The subtitle of this book concerning a seventeenth-century Spanish nun captures the essence of her contribution to religious life and women’s history. Her acute awareness of a perfect creation, marred only by humankind’s imperfections, drove her to learn, to comprehend, and then so ardently to desire the salvation of souls not touched by the knowledge of Christianity that she at one time believed to have appeared herself, or as an angel with her form, to help convert the Indians of Arizona, New Mexico, and Texas.
Clark Colahan briefly reviews the bibliography, both in the United States and elsewhere, touching on Sor María de Agreda and the powerful influence she exerted. He reminds the reader of her Mystical City of God and the reception it received in Counter-Reformation Spain, where raising the Virgin practically to the level of Christ was an attractive idea, especially among the Franciscans. Although it is not reprinted in this volume, it serves as an important introduction to her works, particularly the text of Face of the Earth, here in its first English translation. This geography compendium, describing Europe, Africa, Asia, and America, was hand copied extensively. It follows the contents of other scientific documents circulating at the time and demonstrates the presence of this kind of information within the cloister.
Sor María’s interest is not primarily scientific, as she makes clear in her writings; instead, the knowledge gained from an awareness of the physical world reconfirms over and over the perfect harmony and beauty of God’s creation and the privileged position man occupies in it. Man’s ungratefulness and inability to recognize the gifts bestowed on him is a source of continuing anguish for the nun, as is the dark ignorance of souls deprived of the news of Christ’s redemption. This explains the exhortation she makes at the end of each section of her work, in which she renews her praises for the magnificence of divine creation and calls on man to be worthy of it.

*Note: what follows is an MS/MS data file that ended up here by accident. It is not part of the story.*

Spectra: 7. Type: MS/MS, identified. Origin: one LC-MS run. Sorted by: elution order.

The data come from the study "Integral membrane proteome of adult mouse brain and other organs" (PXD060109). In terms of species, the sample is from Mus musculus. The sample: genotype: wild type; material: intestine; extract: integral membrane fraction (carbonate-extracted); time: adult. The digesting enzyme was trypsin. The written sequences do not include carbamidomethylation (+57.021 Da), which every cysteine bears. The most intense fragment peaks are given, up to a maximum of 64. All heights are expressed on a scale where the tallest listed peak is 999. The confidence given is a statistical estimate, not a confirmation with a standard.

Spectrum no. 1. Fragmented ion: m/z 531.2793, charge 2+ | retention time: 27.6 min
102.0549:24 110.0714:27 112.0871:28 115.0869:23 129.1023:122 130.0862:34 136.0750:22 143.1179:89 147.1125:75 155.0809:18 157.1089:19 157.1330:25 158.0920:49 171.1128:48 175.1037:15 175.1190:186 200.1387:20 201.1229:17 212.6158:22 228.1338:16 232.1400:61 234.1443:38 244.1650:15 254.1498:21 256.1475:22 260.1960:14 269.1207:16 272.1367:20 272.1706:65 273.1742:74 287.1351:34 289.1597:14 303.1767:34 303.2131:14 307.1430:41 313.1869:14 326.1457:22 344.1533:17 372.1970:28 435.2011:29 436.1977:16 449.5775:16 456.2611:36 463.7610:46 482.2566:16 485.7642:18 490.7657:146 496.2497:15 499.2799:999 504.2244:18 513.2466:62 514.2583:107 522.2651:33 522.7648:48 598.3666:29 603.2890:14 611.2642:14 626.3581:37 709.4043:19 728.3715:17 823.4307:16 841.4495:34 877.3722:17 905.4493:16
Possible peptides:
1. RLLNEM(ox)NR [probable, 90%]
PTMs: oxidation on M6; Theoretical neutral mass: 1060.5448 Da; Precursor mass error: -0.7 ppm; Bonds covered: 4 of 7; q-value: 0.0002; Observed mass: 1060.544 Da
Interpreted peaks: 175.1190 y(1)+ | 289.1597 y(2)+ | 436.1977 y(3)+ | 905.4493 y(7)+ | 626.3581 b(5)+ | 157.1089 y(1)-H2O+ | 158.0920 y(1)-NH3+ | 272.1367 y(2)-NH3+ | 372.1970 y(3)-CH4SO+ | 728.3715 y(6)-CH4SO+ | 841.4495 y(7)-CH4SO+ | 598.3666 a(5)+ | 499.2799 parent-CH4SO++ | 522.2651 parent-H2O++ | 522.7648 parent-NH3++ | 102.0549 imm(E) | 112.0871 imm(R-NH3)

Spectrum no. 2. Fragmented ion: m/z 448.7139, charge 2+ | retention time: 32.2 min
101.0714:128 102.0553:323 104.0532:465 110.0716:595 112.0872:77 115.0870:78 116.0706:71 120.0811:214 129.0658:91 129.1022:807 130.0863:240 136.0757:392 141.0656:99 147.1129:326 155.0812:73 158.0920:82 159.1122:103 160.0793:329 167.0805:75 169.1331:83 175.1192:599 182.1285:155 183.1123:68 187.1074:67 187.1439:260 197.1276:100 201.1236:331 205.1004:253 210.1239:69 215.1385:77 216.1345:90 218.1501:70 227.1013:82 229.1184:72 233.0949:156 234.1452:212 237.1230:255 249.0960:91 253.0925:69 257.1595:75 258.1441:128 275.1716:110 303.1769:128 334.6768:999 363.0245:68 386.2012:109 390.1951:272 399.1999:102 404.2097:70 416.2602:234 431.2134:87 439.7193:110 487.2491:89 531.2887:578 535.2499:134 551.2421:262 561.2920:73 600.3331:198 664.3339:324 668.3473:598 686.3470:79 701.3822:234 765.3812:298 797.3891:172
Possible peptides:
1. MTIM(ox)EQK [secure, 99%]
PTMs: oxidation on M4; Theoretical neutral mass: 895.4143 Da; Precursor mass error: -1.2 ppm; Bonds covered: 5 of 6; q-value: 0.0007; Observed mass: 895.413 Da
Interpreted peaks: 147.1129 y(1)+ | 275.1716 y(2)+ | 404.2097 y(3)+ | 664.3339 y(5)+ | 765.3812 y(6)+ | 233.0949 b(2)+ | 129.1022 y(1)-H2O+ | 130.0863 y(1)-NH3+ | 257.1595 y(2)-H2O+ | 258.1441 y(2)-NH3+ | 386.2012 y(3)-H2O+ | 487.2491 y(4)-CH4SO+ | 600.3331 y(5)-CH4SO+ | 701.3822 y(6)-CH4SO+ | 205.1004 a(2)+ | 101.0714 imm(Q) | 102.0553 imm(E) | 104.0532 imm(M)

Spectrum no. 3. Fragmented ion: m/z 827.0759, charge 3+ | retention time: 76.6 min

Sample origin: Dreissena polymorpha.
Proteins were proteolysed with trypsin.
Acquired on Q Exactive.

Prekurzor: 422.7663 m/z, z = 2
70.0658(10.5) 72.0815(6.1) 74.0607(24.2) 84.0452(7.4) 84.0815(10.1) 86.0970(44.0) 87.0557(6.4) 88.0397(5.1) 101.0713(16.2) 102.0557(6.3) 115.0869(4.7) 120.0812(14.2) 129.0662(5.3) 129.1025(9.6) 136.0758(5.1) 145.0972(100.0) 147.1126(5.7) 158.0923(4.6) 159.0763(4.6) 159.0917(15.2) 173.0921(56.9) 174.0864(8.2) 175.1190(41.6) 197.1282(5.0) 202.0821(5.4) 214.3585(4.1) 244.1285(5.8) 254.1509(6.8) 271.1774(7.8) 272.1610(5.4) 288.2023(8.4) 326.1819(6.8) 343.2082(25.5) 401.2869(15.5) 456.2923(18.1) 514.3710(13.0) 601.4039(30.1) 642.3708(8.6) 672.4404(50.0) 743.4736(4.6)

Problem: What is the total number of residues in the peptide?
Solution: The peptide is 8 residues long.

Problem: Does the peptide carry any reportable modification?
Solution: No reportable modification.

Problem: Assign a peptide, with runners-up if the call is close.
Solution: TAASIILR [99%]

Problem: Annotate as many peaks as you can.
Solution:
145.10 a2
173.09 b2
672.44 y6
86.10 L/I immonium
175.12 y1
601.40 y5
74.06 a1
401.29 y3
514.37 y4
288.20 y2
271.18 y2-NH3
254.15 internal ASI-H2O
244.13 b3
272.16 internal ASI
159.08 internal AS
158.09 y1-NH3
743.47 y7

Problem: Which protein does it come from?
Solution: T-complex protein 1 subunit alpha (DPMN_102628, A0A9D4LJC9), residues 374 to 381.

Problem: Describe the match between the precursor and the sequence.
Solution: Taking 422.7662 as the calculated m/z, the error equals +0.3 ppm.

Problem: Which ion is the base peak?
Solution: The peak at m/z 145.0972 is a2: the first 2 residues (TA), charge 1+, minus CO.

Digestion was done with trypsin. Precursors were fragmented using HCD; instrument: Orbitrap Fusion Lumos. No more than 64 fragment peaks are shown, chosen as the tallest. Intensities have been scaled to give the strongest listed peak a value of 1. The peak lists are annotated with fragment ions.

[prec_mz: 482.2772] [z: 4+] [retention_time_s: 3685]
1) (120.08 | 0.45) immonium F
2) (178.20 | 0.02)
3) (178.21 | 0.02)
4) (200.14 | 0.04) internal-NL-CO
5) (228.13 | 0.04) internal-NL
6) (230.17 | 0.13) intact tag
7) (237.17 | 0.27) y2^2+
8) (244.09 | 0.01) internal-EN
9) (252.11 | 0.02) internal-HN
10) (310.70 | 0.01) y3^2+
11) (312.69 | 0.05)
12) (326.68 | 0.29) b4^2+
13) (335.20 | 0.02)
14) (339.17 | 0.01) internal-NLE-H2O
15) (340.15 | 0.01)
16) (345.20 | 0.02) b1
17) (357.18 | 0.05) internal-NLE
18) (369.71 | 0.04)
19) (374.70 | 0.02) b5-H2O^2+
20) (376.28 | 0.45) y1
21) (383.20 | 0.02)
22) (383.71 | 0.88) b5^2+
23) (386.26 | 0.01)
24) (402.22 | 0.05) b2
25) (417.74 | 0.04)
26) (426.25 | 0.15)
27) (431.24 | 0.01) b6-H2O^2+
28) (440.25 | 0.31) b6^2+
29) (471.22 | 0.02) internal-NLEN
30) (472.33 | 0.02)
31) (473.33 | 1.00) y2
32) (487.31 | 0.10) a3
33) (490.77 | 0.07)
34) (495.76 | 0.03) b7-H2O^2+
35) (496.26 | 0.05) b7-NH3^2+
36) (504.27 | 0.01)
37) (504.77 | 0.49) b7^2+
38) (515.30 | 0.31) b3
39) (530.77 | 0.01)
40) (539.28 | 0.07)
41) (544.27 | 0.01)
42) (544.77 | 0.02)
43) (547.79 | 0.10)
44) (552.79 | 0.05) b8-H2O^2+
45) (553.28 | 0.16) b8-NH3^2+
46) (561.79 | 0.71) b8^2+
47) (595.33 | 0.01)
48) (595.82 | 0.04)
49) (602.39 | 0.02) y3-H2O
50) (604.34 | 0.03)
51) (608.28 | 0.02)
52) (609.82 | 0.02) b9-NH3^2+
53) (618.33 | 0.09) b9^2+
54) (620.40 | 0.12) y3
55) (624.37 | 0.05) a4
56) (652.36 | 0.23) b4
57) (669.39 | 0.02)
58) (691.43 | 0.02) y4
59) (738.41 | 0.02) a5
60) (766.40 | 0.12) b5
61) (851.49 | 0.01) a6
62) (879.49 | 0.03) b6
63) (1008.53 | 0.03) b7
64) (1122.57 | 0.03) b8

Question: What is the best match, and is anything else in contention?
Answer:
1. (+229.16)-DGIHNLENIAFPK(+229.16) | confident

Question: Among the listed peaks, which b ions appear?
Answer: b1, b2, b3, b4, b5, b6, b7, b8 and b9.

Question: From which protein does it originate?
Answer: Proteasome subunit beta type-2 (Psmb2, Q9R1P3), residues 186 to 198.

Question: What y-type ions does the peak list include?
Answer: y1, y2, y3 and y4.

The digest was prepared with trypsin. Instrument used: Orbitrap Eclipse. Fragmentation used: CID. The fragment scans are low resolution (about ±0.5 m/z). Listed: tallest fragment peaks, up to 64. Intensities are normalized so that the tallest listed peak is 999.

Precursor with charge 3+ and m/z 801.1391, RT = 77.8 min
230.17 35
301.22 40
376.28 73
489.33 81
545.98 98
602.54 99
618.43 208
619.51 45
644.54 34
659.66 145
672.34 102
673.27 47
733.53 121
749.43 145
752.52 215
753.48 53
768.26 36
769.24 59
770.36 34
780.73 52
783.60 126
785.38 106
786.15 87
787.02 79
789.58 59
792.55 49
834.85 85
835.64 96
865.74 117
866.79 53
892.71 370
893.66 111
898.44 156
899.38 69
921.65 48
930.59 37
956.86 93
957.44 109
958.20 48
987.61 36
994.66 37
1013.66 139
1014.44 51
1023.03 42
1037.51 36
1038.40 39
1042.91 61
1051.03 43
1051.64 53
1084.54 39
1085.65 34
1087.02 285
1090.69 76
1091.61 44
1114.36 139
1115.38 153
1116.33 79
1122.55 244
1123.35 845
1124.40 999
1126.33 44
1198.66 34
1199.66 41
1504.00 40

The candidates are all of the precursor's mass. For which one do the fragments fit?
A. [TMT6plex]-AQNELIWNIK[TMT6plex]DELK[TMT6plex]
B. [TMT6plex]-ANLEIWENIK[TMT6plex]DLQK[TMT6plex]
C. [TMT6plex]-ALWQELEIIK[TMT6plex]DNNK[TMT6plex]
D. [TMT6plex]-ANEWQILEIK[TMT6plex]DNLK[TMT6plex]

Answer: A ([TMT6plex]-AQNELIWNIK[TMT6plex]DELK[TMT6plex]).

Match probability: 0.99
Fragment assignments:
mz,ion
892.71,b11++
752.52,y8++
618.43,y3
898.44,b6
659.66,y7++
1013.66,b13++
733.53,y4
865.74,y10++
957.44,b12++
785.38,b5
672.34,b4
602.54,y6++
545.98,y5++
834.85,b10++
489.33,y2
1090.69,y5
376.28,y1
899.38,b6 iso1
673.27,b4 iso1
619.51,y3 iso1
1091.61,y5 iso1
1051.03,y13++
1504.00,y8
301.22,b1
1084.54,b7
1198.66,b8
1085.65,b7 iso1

Colahan prefaces each of Sor María’s texts with an introductory chapter, vital to our understanding of her writing. Much is unfortunately left unsaid, especially a greater explanation of the theological atmosphere in which the nun lived and wrote. An extra paragraph or two in each section on the origins of Sor María’s ideas would have helped put them in perspective. Other problems for the uninitiated include why the text of Face of the Earth begins with chapter 5 and not at the beginning. Do the other chapters exist?
“Mystical Journey,” another substantial part of the book, discusses the famous bilocation, Sor María’s appearance in what is now the U.S. Southwest as the Lady in blue. One should remember that Franciscans at that time wore blue habits, which might have led to certain confused identities. Colahan publishes in this section the Benavides 1634 report, Benavides’ and Sor María’s letters to the missionaries, Benavides’ interview with the nun, and the report of Father Manero.
In “The Crucible of Trials,” the nun’s sufferings, illnesses, public humiliations, faintings, and visions prepare her spirit for the “infused knowing” described previously. The order of these sections is not too clear; perhaps Sor María’s sensitivity training should have come before the documents in which she demonstrates her knowledge of the world.
Colahan returns, at the end of the book, to considerations about the Mystical City of God, Sor Marías relationship with the Virgin, the writings of Luis de Granada and Teresa de Avila, and their meaning for feminism today. Yet the reader remains perplexed, finding no concluding words about the texts published but instead several comments about Marianism and feminism. Thus, despite being somewhat disjointed, the book brings to light a personage so well known that in New Spain, her works were noticed and reviewed by the Inquisition, which had condemned them almost one hundred years earlier in the mother country. That degree of notoriety is a tribute to her forceful writing, as well as to the author who rescued her lesser-known texts from oblivion.